How to dress for a play-everywhere day
The swiftest path to an epically unfun day of outdoor exploration is to fail to dress appropriately for the adventure, but solving the riddle of what to wear can feel like advanced algebra. It’s weather multiplied by altitude, divided by fabric choice, and squared by exertion factors and activity variables. While it seems complicated, there are some basic rules to follow to make dressing for a successful day on Colorado’s Western Slope a lot less like math.
Rule 1: Let's talk about the weather
You study the forecast for Montrose and think you have it all planned, but weather here at just shy of 6,000 feet in the Uncompahgre Valley is a totally different scenario than at most of the trailheads, fishing spots, and ski runs. That is what makes Montrose an amazing basecamp: it is temperate. But you need to dress for where your boots hit the ground and the adventure starts, so make sure you check the forecast for that location in addition to Montrose. Then, you need to keep in mind that the temperature changes with altitude. For every thousand feet of elevation you gain, you can expect to lose a little over three degrees Fahrenheit. Sure, you’ll be creating body heat if you are ascending, but if your activity involves stopping and spending an hour or a night at elevation, be sure to bring the right clothes for those conditions.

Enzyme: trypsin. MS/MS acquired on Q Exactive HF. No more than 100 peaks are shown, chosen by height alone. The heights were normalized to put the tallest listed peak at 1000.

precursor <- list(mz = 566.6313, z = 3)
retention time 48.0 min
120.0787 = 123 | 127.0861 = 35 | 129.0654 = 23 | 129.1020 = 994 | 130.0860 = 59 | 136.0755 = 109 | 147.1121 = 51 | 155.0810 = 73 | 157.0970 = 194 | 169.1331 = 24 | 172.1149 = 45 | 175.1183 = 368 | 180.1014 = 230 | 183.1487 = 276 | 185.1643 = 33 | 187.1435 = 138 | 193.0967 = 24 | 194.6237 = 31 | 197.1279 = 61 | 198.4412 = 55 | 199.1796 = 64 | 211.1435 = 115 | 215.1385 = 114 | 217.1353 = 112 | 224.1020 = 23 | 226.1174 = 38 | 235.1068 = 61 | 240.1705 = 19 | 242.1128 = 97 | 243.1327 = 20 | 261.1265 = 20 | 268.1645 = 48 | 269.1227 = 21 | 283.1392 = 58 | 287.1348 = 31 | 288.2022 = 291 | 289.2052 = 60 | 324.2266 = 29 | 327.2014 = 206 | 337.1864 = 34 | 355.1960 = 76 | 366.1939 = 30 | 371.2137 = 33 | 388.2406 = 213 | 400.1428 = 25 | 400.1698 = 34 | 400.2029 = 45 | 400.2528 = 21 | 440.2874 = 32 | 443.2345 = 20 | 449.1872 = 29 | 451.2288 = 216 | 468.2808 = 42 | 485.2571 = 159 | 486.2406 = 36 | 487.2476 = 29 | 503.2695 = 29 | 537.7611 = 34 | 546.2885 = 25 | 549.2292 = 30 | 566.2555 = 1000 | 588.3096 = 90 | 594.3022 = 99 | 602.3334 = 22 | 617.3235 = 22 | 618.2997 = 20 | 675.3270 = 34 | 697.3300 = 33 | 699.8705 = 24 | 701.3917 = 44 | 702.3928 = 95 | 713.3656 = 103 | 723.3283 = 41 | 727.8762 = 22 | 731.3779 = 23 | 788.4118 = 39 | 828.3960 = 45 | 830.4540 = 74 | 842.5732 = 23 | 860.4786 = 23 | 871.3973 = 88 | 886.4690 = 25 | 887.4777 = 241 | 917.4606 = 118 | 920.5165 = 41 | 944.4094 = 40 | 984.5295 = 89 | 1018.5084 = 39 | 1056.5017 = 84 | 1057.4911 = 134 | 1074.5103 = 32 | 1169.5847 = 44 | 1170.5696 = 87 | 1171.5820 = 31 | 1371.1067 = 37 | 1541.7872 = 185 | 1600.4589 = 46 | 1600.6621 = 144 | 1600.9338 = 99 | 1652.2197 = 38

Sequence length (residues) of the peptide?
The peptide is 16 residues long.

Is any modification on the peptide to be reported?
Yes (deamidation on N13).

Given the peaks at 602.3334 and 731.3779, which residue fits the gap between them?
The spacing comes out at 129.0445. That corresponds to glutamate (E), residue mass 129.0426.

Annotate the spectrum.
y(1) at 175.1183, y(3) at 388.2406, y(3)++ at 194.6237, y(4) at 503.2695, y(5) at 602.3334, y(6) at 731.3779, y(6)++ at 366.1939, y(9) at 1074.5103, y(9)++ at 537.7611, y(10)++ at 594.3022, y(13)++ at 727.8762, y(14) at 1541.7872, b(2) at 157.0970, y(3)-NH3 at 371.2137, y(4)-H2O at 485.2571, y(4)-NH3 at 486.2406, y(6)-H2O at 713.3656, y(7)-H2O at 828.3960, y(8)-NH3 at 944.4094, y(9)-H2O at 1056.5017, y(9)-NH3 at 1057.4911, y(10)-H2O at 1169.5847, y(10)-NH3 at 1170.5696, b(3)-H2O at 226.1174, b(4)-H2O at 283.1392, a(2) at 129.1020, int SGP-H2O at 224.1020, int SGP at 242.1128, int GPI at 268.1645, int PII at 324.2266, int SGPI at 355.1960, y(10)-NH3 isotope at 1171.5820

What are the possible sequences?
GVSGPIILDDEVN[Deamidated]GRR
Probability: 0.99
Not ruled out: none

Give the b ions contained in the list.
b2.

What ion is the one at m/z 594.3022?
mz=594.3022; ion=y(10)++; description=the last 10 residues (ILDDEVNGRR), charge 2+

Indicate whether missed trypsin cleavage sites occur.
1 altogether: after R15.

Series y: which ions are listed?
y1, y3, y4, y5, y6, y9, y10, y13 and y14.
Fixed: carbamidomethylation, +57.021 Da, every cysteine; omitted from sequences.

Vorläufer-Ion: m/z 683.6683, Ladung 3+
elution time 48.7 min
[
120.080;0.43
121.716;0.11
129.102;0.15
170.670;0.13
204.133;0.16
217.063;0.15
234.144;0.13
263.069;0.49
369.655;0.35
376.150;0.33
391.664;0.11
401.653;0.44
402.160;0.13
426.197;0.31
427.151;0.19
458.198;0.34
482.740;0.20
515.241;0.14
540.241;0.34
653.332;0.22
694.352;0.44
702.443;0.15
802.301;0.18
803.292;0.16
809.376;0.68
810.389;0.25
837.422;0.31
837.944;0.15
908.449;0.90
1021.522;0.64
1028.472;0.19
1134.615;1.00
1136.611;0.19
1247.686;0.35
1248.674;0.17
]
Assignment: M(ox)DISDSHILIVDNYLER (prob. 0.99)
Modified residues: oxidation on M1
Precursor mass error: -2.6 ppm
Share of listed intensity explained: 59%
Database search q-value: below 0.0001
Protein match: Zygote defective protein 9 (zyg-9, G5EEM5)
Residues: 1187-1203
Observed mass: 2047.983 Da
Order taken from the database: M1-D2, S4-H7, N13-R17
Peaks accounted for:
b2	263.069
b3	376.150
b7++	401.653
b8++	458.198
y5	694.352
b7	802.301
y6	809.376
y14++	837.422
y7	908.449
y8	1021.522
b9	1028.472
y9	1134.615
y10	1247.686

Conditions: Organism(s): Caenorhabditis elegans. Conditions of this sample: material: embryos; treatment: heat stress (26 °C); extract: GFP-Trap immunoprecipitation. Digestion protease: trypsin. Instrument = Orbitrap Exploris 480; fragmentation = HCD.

Rule 2: A word or two … or three … about cotton
With apologies to the states that still find this crop a lucrative endeavor, there is no denying that cotton kills. Purge your adventure closet of this menace. There should never, ever, be blue jeans on the ski slope or a baggy, well-worn college sweatshirt at an alpine lake. You sweat, you don’t think to bring a rain coat and get caught in a mountain shower, or you take a tumble off the edge of the groomer and come up a snowman — your cotton is soaked. You will stay wet. And you will get cold. And if I’m the wilderness first responder who finds you, my first job is to strip that cotton off and get you into fabric that doesn’t intend to see you freeze. Playing outside means choosing play clothes that are going to wick away moisture and keep your skin dry and warm. Choose wool or synthetics every time. That goes for your skivvies too, but more on that later.
Rule 3: It’s all about that base, ‘bout that base
Yes, it is all about the base, and the layers. Let’s face it: you can expect to encounter pretty much anything out on our trails in any season. Having the right layers of clothing allows you to adapt to the changing environment and keep going. And the advantage of layering is that the system works for all seasons.
Those cotton skivvies mentioned earlier? Ditch them, and get yourself some nice wicking undies. While they used to be harder to find and required a trip to a Patagonia dealer, now you can go to most stores and find synthetic fabric underwear marketed for athletics from brands like Champion and Under Armor. They’ll do the trick just fine. If you prefer natural fibers, there are wool-based options that are quite delightful as well. Now, dudes, avert your eyes so I can speak to the adventure sisters out there. If you feel the need to wear a bra, but prefer avoiding their annoying straps chaffing under your backpack, be sure to find a good wicking bra that provides the support you seek. There are lots of synthetic and wool options out there. My “go to,” if I’m going to, remains the Patagonia Active Mesh Bra (retail $39).